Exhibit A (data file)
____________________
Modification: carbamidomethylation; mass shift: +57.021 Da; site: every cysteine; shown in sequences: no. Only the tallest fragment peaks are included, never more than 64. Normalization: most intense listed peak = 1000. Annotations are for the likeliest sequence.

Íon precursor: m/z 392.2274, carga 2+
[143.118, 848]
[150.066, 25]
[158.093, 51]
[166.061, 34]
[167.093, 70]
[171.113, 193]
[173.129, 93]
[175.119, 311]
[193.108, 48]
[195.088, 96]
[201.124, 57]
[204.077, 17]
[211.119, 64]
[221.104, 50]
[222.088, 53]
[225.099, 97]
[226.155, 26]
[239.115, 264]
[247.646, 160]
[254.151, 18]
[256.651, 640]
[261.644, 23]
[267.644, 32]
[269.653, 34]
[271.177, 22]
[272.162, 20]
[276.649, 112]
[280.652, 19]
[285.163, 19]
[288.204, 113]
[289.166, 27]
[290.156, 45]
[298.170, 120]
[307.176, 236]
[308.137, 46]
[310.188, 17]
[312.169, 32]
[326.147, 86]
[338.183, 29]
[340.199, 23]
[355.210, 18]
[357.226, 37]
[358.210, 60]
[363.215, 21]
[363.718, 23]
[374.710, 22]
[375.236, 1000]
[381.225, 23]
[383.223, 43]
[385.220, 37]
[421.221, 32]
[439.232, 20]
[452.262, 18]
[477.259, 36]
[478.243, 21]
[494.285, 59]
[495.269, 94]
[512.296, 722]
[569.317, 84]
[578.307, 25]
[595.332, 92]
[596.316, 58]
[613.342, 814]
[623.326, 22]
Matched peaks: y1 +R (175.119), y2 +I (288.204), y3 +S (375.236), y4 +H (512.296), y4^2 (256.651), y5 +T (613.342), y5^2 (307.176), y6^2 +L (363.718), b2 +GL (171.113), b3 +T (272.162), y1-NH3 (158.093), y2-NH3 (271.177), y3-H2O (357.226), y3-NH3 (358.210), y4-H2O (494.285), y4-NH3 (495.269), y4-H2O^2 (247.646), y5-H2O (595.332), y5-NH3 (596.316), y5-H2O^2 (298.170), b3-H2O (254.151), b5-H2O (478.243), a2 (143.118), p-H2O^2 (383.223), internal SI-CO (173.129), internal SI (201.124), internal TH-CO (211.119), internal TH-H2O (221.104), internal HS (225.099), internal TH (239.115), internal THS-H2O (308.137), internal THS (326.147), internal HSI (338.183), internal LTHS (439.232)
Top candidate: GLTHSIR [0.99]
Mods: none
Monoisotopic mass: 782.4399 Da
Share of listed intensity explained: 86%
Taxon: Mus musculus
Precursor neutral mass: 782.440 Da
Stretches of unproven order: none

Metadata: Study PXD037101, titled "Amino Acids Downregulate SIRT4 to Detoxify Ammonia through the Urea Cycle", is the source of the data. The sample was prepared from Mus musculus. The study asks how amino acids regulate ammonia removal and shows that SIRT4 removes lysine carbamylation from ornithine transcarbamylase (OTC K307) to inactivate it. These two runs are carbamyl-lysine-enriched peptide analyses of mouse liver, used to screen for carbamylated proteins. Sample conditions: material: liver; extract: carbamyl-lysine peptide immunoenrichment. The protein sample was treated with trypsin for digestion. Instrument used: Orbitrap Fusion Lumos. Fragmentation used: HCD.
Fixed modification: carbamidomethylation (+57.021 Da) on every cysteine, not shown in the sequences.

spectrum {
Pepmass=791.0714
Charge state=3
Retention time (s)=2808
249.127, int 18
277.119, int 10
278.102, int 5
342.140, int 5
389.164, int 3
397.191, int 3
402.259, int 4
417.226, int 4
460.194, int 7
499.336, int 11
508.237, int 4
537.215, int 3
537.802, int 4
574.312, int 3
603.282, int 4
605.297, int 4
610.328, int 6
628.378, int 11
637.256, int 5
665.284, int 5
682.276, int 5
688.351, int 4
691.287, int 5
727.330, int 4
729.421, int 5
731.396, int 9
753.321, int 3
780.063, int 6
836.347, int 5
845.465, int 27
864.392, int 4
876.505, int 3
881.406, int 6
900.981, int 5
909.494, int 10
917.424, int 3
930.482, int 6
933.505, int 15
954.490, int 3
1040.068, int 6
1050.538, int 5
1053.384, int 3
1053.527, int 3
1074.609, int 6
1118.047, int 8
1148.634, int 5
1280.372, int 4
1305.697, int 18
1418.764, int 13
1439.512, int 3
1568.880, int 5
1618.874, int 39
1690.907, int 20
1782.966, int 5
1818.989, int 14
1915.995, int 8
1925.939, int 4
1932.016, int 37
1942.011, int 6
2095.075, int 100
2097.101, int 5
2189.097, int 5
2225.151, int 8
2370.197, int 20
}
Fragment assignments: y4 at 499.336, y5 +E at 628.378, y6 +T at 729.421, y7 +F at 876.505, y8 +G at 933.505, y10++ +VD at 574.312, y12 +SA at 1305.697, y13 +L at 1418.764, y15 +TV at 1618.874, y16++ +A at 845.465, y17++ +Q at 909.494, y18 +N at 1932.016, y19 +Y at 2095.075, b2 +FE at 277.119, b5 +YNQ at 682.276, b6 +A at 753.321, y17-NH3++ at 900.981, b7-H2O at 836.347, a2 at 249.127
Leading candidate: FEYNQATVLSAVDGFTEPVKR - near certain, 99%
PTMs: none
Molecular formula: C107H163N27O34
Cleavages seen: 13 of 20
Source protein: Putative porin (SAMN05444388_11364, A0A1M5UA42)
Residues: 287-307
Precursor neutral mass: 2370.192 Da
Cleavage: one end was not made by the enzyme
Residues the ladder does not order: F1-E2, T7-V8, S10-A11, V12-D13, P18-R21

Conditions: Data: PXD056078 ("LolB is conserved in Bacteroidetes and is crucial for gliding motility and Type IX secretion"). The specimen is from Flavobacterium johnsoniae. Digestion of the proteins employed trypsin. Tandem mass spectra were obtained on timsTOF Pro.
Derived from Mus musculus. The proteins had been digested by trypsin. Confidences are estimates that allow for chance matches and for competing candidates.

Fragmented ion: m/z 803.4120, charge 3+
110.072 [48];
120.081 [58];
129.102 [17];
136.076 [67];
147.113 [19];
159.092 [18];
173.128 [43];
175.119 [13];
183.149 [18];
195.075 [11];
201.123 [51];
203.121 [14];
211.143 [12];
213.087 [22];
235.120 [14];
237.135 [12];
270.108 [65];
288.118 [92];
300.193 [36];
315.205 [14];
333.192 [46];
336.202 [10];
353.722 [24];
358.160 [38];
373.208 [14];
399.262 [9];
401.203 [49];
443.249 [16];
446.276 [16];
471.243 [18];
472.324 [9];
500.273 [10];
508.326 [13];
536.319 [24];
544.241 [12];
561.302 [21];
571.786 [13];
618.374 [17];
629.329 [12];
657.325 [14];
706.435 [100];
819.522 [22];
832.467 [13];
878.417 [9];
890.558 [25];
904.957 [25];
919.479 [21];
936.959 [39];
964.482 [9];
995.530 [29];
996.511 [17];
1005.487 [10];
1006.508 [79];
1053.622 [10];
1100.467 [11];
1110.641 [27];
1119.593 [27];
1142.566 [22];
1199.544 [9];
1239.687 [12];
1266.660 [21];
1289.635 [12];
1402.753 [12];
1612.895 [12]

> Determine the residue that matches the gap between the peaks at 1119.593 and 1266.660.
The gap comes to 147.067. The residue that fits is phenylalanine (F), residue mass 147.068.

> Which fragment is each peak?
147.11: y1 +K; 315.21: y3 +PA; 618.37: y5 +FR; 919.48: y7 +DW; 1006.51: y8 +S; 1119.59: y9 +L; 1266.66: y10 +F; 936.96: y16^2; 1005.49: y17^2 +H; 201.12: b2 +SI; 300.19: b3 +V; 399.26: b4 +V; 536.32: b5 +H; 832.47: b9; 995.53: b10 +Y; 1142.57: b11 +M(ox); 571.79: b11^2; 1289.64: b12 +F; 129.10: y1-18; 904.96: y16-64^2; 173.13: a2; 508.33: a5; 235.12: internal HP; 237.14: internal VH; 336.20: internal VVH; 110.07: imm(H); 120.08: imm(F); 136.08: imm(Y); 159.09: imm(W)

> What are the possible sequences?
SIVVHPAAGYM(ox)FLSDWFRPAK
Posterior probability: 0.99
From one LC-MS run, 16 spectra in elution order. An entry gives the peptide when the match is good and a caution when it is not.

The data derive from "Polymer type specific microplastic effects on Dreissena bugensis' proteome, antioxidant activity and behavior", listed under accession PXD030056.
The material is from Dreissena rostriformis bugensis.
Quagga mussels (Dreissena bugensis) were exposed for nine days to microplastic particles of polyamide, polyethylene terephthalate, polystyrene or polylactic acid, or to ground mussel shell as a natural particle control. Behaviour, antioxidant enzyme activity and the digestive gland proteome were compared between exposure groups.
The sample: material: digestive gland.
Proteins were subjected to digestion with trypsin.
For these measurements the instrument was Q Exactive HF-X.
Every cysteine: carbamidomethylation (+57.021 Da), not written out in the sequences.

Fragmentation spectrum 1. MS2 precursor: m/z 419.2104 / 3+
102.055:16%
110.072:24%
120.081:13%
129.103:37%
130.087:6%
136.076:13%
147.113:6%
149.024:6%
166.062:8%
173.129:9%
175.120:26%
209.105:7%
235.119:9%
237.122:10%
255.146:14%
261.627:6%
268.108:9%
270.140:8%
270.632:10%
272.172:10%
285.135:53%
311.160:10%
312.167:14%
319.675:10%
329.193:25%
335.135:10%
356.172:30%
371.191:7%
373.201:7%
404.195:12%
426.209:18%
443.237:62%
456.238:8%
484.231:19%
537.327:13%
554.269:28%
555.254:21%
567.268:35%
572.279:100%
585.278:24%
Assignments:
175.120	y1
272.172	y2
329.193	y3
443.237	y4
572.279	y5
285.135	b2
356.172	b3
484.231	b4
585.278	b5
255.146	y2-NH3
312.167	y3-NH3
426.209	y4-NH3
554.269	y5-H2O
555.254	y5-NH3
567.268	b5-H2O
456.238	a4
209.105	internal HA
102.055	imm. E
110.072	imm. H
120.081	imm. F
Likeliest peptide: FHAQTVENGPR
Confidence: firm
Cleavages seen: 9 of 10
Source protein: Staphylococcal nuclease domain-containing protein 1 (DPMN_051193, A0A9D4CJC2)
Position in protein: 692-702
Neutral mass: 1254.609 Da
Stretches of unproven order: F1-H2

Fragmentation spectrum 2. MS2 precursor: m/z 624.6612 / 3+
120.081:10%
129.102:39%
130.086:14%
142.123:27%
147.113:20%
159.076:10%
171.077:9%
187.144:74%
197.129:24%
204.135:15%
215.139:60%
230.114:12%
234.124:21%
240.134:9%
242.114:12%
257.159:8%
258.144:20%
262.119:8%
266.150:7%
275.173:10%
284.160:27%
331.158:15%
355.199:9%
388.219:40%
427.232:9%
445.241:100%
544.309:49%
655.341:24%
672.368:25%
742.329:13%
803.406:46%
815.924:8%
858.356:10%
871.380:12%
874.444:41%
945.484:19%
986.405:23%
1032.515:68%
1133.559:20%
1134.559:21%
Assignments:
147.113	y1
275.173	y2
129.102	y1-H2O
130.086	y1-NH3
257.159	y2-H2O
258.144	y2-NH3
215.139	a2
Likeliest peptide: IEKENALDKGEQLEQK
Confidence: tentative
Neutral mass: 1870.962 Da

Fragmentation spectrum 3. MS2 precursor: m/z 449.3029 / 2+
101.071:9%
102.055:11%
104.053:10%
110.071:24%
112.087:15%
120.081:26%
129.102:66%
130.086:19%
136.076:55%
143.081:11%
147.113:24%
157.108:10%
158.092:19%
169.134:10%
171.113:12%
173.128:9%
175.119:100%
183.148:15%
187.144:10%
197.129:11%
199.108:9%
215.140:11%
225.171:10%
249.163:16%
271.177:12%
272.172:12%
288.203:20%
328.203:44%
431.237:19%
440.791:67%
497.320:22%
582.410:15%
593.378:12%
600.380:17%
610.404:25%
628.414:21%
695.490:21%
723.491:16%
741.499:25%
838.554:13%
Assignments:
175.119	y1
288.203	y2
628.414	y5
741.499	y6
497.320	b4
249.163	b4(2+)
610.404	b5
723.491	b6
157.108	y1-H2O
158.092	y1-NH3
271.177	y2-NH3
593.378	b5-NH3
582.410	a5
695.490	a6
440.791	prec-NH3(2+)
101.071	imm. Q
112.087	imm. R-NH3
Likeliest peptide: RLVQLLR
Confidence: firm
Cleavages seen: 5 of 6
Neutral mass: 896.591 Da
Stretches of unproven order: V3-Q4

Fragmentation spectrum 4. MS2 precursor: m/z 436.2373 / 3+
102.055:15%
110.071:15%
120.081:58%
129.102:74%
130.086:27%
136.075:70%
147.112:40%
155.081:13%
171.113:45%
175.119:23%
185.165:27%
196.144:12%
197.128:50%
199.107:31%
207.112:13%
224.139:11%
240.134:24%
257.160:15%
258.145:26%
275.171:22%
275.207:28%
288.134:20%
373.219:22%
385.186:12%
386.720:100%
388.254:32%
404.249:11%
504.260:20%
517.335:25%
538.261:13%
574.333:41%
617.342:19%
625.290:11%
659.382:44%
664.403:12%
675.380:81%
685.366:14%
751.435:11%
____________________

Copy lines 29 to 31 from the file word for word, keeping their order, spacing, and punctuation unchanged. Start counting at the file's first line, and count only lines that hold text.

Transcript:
[276.649, 112]
[280.652, 19]
[285.163, 19]